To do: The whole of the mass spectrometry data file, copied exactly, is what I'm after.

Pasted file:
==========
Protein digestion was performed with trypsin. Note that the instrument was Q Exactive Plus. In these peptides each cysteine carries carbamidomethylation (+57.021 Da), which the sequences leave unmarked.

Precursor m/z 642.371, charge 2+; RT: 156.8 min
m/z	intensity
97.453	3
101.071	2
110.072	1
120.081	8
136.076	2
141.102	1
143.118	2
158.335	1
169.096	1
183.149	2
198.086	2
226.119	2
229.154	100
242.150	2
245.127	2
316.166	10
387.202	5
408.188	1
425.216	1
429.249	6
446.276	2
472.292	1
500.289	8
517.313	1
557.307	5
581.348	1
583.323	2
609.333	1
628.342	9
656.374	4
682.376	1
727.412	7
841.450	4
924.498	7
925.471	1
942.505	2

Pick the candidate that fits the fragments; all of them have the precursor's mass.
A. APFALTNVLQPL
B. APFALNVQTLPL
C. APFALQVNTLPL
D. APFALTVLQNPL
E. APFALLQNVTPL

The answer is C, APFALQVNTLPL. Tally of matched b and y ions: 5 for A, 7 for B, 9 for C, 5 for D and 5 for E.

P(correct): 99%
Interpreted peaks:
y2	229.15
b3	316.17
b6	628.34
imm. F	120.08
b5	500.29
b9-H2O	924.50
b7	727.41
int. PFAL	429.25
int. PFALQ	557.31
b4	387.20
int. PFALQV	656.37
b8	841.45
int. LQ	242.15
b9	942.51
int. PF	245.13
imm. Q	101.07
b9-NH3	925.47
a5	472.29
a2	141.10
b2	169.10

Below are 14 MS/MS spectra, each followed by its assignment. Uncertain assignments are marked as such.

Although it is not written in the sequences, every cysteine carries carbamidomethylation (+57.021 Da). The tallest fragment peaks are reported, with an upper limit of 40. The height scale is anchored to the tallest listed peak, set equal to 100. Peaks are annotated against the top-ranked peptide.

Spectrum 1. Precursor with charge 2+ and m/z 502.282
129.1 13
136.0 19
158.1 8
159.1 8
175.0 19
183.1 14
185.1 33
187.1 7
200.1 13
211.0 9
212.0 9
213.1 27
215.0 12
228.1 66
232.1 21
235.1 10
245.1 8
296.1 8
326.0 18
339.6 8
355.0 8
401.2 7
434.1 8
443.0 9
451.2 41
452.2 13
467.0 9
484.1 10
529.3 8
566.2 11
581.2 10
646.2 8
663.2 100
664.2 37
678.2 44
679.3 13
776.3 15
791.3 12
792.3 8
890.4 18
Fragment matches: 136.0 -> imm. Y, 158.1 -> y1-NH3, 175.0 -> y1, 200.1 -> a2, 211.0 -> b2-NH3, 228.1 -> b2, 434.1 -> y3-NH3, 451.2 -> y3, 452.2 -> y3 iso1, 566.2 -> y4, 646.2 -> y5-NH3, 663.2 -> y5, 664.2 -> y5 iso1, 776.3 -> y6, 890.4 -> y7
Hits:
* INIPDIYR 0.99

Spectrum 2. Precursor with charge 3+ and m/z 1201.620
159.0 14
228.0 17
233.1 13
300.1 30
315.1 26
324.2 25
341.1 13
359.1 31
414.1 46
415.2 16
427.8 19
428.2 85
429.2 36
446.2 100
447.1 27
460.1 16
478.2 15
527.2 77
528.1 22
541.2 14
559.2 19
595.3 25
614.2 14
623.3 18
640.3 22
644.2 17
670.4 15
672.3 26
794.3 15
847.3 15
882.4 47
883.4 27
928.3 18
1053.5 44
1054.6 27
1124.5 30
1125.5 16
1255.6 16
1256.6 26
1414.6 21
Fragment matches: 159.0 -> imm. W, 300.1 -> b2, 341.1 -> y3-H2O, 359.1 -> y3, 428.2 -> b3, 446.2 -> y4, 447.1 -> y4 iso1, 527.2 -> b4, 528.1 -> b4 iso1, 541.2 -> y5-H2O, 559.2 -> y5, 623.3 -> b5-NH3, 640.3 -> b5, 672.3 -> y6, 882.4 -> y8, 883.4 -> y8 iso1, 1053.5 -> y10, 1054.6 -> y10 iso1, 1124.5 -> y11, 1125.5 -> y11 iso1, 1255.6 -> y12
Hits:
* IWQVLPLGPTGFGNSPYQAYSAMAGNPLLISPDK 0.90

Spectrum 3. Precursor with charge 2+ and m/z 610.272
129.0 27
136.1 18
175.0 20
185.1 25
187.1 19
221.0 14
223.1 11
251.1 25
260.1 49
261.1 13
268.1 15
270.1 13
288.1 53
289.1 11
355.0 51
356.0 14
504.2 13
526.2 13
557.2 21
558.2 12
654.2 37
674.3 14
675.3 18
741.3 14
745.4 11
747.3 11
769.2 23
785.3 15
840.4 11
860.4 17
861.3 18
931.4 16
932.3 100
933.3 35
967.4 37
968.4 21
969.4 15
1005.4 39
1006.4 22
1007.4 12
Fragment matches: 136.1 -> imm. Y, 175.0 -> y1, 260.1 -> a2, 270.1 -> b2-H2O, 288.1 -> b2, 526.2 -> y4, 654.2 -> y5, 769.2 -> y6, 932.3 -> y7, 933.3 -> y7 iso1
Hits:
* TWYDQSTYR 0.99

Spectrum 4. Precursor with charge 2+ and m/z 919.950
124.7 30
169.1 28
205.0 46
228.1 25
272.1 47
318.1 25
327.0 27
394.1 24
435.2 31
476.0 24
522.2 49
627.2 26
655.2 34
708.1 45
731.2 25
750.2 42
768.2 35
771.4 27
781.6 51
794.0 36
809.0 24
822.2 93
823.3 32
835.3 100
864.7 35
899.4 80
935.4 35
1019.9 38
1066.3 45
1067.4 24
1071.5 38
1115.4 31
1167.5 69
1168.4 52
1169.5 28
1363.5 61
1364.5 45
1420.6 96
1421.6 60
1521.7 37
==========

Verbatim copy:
Protein digestion was performed with trypsin. Note that the instrument was Q Exactive Plus. In these peptides each cysteine carries carbamidomethylation (+57.021 Da), which the sequences leave unmarked.

Precursor m/z 642.371, charge 2+; RT: 156.8 min
m/z	intensity
97.453	3
101.071	2
110.072	1
120.081	8
136.076	2
141.102	1
143.118	2
158.335	1
169.096	1
183.149	2
198.086	2
226.119	2
229.154	100
242.150	2
245.127	2
316.166	10
387.202	5
408.188	1
425.216	1
429.249	6
446.276	2
472.292	1
500.289	8
517.313	1
557.307	5
581.348	1
583.323	2
609.333	1
628.342	9
656.374	4
682.376	1
727.412	7
841.450	4
924.498	7
925.471	1
942.505	2

Pick the candidate that fits the fragments; all of them have the precursor's mass.
A. APFALTNVLQPL
B. APFALNVQTLPL
C. APFALQVNTLPL
D. APFALTVLQNPL
E. APFALLQNVTPL

The answer is C, APFALQVNTLPL. Tally of matched b and y ions: 5 for A, 7 for B, 9 for C, 5 for D and 5 for E.

P(correct): 99%
Interpreted peaks:
y2	229.15
b3	316.17
b6	628.34
imm. F	120.08
b5	500.29
b9-H2O	924.50
b7	727.41
int. PFAL	429.25
int. PFALQ	557.31
b4	387.20
int. PFALQV	656.37
b8	841.45
int. LQ	242.15
b9	942.51
int. PF	245.13
imm. Q	101.07
b9-NH3	925.47
a5	472.29
a2	141.10
b2	169.10

Below are 14 MS/MS spectra, each followed by its assignment. Uncertain assignments are marked as such.

Although it is not written in the sequences, every cysteine carries carbamidomethylation (+57.021 Da). The tallest fragment peaks are reported, with an upper limit of 40. The height scale is anchored to the tallest listed peak, set equal to 100. Peaks are annotated against the top-ranked peptide.

Spectrum 1. Precursor with charge 2+ and m/z 502.282
129.1 13
136.0 19
158.1 8
159.1 8
175.0 19
183.1 14
185.1 33
187.1 7
200.1 13
211.0 9
212.0 9
213.1 27
215.0 12
228.1 66
232.1 21
235.1 10
245.1 8
296.1 8
326.0 18
339.6 8
355.0 8
401.2 7
434.1 8
443.0 9
451.2 41
452.2 13
467.0 9
484.1 10
529.3 8
566.2 11
581.2 10
646.2 8
663.2 100
664.2 37
678.2 44
679.3 13
776.3 15
791.3 12
792.3 8
890.4 18
Fragment matches: 136.0 -> imm. Y, 158.1 -> y1-NH3, 175.0 -> y1, 200.1 -> a2, 211.0 -> b2-NH3, 228.1 -> b2, 434.1 -> y3-NH3, 451.2 -> y3, 452.2 -> y3 iso1, 566.2 -> y4, 646.2 -> y5-NH3, 663.2 -> y5, 664.2 -> y5 iso1, 776.3 -> y6, 890.4 -> y7
Hits:
* INIPDIYR 0.99

Spectrum 2. Precursor with charge 3+ and m/z 1201.620
159.0 14
228.0 17
233.1 13
300.1 30
315.1 26
324.2 25
341.1 13
359.1 31
414.1 46
415.2 16
427.8 19
428.2 85
429.2 36
446.2 100
447.1 27
460.1 16
478.2 15
527.2 77
528.1 22
541.2 14
559.2 19
595.3 25
614.2 14
623.3 18
640.3 22
644.2 17
670.4 15
672.3 26
794.3 15
847.3 15
882.4 47
883.4 27
928.3 18
1053.5 44
1054.6 27
1124.5 30
1125.5 16
1255.6 16
1256.6 26
1414.6 21
Fragment matches: 159.0 -> imm. W, 300.1 -> b2, 341.1 -> y3-H2O, 359.1 -> y3, 428.2 -> b3, 446.2 -> y4, 447.1 -> y4 iso1, 527.2 -> b4, 528.1 -> b4 iso1, 541.2 -> y5-H2O, 559.2 -> y5, 623.3 -> b5-NH3, 640.3 -> b5, 672.3 -> y6, 882.4 -> y8, 883.4 -> y8 iso1, 1053.5 -> y10, 1054.6 -> y10 iso1, 1124.5 -> y11, 1125.5 -> y11 iso1, 1255.6 -> y12
Hits:
* IWQVLPLGPTGFGNSPYQAYSAMAGNPLLISPDK 0.90

Spectrum 3. Precursor with charge 2+ and m/z 610.272
129.0 27
136.1 18
175.0 20
185.1 25
187.1 19
221.0 14
223.1 11
251.1 25
260.1 49
261.1 13
268.1 15
270.1 13
288.1 53
289.1 11
355.0 51
356.0 14
504.2 13
526.2 13
557.2 21
558.2 12
654.2 37
674.3 14
675.3 18
741.3 14
745.4 11
747.3 11
769.2 23
785.3 15
840.4 11
860.4 17
861.3 18
931.4 16
932.3 100
933.3 35
967.4 37
968.4 21
969.4 15
1005.4 39
1006.4 22
1007.4 12
Fragment matches: 136.1 -> imm. Y, 175.0 -> y1, 260.1 -> a2, 270.1 -> b2-H2O, 288.1 -> b2, 526.2 -> y4, 654.2 -> y5, 769.2 -> y6, 932.3 -> y7, 933.3 -> y7 iso1
Hits:
* TWYDQSTYR 0.99

Spectrum 4. Precursor with charge 2+ and m/z 919.950
124.7 30
169.1 28
205.0 46
228.1 25
272.1 47
318.1 25
327.0 27
394.1 24
435.2 31
476.0 24
522.2 49
627.2 26
655.2 34
708.1 45
731.2 25
750.2 42
768.2 35
771.4 27
781.6 51
794.0 36
809.0 24
822.2 93
823.3 32
835.3 100
864.7 35
899.4 80
935.4 35
1019.9 38
1066.3 45
1067.4 24
1071.5 38
1115.4 31
1167.5 69
1168.4 52
1169.5 28
1363.5 61
1364.5 45
1420.6 96
1421.6 60
1521.7 37